I have just participated in an innovation projects’ evaluation committee, an exercise in which 12 candidate solutions competed to win European funds destined to extend their activity for 1 year. Of the 12, only 5 projects finally had access to money, so I insist: they were competing.
Leaving aside the innovation degree of the proposals, the experience of being on the committee has also been enriching for me as an observer of the public communication skills of our European researchers. Each project was orally defended by its representative, who had 10 minutes in front of the committee.
Well planned and used, 10 minutes of presentation can lead us to success. If you do not believe me, go ask the entrepreneurial community, which usually has to cope with the 3 minutes, when not just 1, of the famous and fearsome elevator pitch.
A first personal and exasperating conclusion of the experience: we continue to present in public without attending to the basics, and lately I see it more in the academic-scientific settings. As if it had not to do with them. We have resources, books, training, videos, communication coaches … but there seems to be no way! Or maybe there is a way, but there is no will, because it could also be that the importance of presenting your work well is still undervalued by some.
Okay, not all of us have to showcase the speaking and visual design levels of TED Talks; it really is not necessary. But some minimums do seem essential to me, especially if there are euros at stake which could make your project advance.
What do I mean by paying attention to the basics of the basics? I will reduce it here to 2 points, for me those that were most blatant from this recent experience with the 12 projects we evaluated.
First: if you have only 10 minutes to convince a committee that your solution deserves to be financed, do not spend the first 7 talking about “the baby” -read here the project-, how special it is and how well you take care of it as no one else would, and then rush the last 3 minutes to defend in a hurry the real benefits that you will bring to society and how you are going to use the money allocated to do something sustainable with your project. The presentation’s objective will not be met.
My proposal is that you carefully keep the right proportion between key messages and time when you have an audience which will take decisions based on what you say. Ask yourself who that audience is and what they should really take from your presentation, and from there prepare and decide what to emphasize, based on what is expected of you as a spokesperson. The same obviously works for a 3-minute elevator pitch, as you will see endlessly repeated in the extensive digital literature that exists on the subject.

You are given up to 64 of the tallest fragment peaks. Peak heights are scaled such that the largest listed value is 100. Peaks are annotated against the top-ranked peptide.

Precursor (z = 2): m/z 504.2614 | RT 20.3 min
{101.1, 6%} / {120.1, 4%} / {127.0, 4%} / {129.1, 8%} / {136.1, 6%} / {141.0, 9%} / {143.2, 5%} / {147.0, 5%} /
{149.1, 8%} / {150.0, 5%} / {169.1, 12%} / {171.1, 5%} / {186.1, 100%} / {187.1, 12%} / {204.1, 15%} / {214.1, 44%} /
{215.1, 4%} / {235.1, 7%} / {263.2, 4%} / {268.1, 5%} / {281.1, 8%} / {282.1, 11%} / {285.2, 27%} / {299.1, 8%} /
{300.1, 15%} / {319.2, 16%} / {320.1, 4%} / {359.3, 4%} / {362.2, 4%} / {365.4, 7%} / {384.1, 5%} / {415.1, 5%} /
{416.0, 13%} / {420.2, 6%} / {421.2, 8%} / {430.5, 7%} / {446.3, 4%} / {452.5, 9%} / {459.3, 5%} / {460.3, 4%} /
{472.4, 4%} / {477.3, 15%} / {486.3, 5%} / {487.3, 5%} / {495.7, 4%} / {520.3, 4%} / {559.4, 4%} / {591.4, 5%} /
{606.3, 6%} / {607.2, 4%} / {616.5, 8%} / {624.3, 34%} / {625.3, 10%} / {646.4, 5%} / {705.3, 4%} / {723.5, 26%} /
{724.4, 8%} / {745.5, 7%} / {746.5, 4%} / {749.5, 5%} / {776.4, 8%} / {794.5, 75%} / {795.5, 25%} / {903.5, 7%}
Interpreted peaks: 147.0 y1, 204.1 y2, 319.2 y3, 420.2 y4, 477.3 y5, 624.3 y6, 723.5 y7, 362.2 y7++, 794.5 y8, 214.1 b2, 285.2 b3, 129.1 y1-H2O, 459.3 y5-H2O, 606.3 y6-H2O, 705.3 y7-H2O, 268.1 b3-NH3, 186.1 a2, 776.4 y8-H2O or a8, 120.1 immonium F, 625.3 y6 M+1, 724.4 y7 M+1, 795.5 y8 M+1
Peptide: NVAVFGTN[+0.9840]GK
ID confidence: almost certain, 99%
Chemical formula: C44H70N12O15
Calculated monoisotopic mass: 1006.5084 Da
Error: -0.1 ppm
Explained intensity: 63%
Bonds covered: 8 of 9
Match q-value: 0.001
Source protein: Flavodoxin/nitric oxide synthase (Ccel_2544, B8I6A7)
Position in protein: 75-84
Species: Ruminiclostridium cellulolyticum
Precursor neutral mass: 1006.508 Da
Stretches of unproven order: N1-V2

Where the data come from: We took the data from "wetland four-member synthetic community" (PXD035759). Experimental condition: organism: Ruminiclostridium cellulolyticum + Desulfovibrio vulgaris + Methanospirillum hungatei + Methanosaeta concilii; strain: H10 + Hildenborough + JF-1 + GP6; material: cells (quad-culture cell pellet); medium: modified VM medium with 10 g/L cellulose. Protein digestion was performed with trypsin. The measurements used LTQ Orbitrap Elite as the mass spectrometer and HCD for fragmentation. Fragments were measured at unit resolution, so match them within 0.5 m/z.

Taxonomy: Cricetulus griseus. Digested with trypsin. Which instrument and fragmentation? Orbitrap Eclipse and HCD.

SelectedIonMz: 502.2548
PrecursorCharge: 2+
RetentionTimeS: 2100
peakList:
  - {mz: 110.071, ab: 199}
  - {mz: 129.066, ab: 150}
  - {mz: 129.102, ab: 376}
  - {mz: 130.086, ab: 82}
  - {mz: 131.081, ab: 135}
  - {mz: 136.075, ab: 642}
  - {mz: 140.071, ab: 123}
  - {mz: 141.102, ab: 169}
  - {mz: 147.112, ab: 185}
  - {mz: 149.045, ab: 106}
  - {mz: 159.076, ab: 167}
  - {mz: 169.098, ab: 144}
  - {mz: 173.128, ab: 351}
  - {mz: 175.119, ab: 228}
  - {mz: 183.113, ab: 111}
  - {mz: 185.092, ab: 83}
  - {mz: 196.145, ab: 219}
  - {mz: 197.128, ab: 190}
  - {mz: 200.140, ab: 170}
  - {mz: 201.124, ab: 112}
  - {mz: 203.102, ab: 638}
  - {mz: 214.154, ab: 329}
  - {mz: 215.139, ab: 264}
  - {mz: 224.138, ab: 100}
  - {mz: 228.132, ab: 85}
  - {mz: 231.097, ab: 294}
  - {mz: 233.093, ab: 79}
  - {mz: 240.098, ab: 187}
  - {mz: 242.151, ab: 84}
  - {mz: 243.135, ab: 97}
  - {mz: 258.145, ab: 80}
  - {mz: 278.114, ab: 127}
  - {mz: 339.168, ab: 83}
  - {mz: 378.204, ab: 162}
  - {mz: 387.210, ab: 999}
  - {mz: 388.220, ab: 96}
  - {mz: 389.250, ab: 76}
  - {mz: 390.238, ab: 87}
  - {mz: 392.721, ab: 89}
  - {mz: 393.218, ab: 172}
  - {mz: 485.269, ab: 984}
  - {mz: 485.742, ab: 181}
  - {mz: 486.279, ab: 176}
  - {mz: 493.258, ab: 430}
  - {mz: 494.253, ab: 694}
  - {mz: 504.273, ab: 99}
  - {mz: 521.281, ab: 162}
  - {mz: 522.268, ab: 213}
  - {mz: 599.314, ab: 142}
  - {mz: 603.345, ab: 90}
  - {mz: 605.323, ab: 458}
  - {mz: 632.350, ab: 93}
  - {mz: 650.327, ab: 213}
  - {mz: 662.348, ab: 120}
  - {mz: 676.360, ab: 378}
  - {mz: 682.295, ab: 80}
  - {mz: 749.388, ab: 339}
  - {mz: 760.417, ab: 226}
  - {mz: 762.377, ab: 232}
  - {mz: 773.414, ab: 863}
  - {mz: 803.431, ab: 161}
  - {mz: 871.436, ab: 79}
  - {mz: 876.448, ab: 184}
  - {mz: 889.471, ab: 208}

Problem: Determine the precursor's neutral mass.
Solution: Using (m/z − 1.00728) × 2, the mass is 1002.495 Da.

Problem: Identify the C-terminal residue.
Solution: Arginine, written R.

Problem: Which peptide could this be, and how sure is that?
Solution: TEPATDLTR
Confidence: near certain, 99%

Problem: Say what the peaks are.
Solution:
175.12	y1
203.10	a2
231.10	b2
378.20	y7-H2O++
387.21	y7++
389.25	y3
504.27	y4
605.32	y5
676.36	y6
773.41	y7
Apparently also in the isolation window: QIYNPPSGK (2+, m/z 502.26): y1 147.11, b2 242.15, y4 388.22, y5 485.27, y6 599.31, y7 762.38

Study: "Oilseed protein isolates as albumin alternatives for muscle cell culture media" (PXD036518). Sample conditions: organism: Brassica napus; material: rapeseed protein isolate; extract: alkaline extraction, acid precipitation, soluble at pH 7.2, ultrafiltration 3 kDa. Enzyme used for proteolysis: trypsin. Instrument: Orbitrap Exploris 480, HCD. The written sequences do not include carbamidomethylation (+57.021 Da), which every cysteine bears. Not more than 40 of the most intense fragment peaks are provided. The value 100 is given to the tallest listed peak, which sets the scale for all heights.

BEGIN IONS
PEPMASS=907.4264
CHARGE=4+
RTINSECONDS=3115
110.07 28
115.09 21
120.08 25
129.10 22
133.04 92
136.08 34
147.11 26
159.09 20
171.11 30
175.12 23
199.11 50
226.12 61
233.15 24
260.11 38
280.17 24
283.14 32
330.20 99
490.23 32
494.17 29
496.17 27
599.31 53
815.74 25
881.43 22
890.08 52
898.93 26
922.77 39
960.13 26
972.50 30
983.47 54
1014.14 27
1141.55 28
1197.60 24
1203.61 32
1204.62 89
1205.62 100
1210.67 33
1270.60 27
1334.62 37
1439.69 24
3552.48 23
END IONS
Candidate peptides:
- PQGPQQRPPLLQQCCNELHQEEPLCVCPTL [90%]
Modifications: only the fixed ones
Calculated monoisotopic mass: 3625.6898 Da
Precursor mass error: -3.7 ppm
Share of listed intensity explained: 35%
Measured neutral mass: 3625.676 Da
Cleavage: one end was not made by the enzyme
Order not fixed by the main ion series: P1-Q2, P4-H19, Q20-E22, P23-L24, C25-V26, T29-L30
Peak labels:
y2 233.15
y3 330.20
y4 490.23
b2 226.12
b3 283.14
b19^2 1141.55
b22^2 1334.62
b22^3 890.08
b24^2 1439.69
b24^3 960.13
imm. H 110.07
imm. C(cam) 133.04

In this case, the committee members were interested in knowing what impact the project would have and if it would generate wealth in the broad sense of the term. We didn’t need to hear all the details and wonders of the research behind it. And it wasn’t out of contempt or whim that it was so, but instead because our mandate was to evaluate in 10 minutes if that specific project was focused to generate real and tangible innovation in the market society as to continue financing it.
Second, and here I make a call to all communication skills trainers and visual designers around the world: please let’s unite in stopping once and for all the impossible slides that overwhelm our understanding as an audience and turn off the brightness of the speaker and his work without any mercy!!! The academic and scientific community needs us. It cannot be that, after so many years evangelizing on this subject, we are still suffering like this.
For example, one of the projects, highly relevant in its scientific content and potential for disruptive innovation, sacrificed itself already in minute 3 of the exhibition because of a slide that was surely well-intentioned but perversely designed. It presented a 9-square grid, in which each square contained infinite lists of unintelligible things -the famous bullet points-, which the speaker also described square by square over the same slide. I tried to follow her, really, but it was impossible. My neurons instinctively went off to search for less abrupt landscapes.
I propose to take great care of visuals and remember that the “less is more” rule always applies. If a slide can be captured in 3 seconds, we are fine. Because you know what I’m talking about: as an audience, it causes an exhausting schizophrenia trying to listen to the person who presents at the same time that you want to decipher so much picture and so much listing.
Let the slides accompany your speech rather than sabotaging it. We want to have your gaze and listen to you carefully. We want to easily connect with your tone, your energy and your smile. You are the star, that’s why you came and that’s why we give you our attention, and here the slides are really secondary in most cases. And precisely because we do not want to give them excessive prominence, we must not neglect them.
So far with this quick rescue of two basics of public speaking, that some audiences around the world are crying out for.